“On account of because,” I says, “you land folks and you cold-blooded sorts running things around here, on account of that on my looks I got one cheek that’s been all hot and burning for five blessed years. It’s burning in the trenches, burning when I’m with some split-tail; at the Last Judgment it’ll still be a-burning. At the Last Judgment,” I says, and I look over at Nikitinsky, I’m acting like real merry-making, but he ain’t got no eyes in his head no more, just ball bearings in the middle of his face, like as if them bearings rolled into place underneath his forehead, and he’s glancing me over with them crystal ball bearings, making like he’s a-winking and grinning, but looking just very out and out miserable.”

“Matty,” he says to me. “We once knowed one another, and see here now, my wife, Nadezhda, owing according to what’s been going on these times, she’s lost her reason, and she always was good to you, Matty, you had so much respect for her, now wouldn’t you like to see her, being as the light of reason has left her now?”

“Could do,” I says, and me and him go into the next room, and then he commences to touching me, first my right hand, then my left.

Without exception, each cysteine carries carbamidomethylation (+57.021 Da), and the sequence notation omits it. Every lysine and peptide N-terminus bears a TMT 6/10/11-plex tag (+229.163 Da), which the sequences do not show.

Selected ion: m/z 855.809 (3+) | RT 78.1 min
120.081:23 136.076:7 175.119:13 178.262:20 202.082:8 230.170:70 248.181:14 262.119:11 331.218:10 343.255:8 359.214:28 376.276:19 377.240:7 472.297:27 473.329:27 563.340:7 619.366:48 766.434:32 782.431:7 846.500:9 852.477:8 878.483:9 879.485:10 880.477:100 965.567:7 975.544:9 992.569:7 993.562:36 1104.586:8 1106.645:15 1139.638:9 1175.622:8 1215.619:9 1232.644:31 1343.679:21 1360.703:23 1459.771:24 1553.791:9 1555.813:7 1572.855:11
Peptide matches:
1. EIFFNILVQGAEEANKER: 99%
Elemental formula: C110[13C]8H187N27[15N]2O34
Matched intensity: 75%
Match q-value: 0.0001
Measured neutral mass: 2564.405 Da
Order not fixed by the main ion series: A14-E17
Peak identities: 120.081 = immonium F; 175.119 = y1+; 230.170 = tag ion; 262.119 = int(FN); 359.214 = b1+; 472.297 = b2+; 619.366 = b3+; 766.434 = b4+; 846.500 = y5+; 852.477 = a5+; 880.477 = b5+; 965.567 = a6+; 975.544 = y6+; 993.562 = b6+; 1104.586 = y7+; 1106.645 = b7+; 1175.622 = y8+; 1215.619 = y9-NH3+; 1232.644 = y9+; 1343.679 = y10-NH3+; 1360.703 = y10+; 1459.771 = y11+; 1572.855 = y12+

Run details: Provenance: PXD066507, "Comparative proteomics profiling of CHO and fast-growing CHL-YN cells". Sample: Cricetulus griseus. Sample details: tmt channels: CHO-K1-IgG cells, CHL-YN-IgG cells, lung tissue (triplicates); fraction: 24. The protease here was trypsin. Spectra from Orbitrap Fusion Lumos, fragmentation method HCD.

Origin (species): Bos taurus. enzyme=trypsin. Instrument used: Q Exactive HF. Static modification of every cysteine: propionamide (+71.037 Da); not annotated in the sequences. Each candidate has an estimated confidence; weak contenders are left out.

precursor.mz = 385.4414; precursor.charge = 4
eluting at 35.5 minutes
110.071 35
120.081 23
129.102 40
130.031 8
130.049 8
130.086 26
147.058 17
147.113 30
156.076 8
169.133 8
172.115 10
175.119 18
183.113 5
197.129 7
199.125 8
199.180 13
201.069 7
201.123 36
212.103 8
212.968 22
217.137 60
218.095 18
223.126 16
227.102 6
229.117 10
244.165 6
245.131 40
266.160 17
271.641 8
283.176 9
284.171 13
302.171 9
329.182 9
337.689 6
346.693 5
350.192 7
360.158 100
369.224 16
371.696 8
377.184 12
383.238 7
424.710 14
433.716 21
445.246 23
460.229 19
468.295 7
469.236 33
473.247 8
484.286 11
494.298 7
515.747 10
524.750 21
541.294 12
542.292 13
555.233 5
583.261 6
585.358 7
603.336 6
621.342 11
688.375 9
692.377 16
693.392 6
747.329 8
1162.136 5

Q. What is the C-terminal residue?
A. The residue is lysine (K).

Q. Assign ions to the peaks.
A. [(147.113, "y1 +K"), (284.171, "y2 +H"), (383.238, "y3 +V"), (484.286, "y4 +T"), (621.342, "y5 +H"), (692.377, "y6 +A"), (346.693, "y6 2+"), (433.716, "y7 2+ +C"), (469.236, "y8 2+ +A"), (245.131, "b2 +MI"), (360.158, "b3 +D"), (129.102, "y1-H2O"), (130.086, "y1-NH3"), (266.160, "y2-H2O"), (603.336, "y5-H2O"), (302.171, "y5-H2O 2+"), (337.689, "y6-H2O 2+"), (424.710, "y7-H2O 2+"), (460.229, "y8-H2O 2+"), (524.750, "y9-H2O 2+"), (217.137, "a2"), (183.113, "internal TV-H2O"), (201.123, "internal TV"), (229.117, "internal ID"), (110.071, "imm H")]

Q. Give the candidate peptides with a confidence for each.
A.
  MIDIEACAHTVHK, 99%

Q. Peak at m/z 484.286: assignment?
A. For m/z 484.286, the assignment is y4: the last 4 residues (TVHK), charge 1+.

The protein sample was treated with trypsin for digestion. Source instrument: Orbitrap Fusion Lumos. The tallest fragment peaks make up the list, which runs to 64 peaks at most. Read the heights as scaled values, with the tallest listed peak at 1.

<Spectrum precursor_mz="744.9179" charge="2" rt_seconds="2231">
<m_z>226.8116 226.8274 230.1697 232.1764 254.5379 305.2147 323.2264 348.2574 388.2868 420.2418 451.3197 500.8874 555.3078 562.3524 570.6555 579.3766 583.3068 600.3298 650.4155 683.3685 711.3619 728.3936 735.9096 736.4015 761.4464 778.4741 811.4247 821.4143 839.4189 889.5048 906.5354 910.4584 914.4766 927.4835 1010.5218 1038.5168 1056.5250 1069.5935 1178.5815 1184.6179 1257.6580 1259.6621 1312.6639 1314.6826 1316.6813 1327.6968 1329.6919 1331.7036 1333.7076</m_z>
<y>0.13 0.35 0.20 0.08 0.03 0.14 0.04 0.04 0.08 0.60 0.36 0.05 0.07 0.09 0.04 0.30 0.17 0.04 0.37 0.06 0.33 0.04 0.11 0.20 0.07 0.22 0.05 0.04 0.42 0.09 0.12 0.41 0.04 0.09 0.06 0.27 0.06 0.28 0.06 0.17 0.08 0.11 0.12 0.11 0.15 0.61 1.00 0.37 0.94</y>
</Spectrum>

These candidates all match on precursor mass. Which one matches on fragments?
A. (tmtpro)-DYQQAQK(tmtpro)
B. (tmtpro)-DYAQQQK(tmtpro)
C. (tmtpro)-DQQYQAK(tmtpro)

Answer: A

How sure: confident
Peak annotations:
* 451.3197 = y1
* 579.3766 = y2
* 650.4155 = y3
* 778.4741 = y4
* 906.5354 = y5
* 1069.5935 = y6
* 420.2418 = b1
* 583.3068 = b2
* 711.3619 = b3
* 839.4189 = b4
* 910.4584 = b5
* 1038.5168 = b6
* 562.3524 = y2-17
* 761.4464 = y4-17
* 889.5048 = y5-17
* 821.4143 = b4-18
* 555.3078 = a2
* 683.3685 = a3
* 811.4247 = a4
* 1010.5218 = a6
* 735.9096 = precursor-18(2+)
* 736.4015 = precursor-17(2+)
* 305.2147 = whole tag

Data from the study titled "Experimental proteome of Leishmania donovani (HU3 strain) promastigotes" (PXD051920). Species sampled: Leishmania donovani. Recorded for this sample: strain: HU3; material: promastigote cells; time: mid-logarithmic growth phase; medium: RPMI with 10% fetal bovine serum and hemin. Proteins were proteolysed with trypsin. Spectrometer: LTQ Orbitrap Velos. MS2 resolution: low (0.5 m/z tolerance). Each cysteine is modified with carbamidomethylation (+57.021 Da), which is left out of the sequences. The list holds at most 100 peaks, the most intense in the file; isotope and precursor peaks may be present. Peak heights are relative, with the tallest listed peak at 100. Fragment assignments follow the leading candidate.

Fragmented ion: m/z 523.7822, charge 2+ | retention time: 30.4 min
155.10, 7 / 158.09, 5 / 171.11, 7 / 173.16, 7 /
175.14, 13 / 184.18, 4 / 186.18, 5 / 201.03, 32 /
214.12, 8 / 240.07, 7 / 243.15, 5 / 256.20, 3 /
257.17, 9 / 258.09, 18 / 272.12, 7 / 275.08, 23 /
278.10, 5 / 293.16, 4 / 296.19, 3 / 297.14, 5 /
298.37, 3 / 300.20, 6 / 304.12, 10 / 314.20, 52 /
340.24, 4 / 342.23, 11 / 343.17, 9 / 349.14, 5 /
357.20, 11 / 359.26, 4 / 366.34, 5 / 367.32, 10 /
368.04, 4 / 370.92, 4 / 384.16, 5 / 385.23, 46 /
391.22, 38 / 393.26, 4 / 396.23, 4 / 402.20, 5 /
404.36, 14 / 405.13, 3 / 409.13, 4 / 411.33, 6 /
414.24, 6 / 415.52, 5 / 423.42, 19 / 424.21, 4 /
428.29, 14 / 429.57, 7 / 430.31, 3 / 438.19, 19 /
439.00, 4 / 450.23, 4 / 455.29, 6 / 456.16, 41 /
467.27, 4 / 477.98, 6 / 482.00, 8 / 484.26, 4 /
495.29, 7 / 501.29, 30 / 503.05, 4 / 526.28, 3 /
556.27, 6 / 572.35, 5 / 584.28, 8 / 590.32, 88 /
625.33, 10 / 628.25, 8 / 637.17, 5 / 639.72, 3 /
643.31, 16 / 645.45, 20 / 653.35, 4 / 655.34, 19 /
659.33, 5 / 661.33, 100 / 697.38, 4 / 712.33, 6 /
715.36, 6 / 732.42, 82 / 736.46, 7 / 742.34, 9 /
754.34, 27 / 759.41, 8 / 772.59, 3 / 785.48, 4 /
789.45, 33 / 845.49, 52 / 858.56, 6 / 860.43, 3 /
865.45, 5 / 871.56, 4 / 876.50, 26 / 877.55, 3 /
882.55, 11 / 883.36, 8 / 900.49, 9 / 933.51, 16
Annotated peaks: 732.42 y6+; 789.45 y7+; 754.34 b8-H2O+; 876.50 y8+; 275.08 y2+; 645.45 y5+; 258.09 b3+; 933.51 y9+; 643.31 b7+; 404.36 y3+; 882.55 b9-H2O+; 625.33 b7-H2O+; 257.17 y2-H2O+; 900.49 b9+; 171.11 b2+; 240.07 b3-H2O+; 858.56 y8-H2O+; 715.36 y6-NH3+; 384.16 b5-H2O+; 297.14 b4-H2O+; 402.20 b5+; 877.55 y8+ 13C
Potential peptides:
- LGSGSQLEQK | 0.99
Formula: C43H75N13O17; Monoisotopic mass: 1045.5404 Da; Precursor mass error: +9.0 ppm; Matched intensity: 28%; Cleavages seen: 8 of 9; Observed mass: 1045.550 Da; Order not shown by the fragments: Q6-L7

“Matty,” he says. “You going to be my destiny, or not?”

“No, I ain’t,” I tell him, “and forget all them fancy words. We’re all not nothing but stooges now, and God’s done run off on us. Our destiny’s a turkey, life’s not worth a crap, so drop all them fancy words and listen here, if you so desire, to a letter for you, from Lenin.”

“A letter to me, Nikitinsky?”

“That’s right; it’s to you.” Then I pulls out my notebook for the orders of the day, opened it up on a blank page, and read, though, truth be told, I couldn’t read if my life depended on it. “In the name of the people,” I read, “and for the establishmentarianism of the great glorious light of the future, I hereby order Pavlichenko, Mathew Rodionych, to deprive of their lives various folks, according unto his discretions.

“There you have it,” I said to him. “That’s the way it goes, Lenin’s letter to you.”

And he says to me, “No!

“No,” he says. “Matty, our life’s plain shriveled up and gone to the devil, and blood’s cheap these days in the Russian Empire of the Holy Apostles, but you, now, whatever blood you got coming to you, you’ll get it by and by all the same, and you’ll forget my eyes glazed over with death, so now, wouldn’t it be better if I was to show you a little stash?”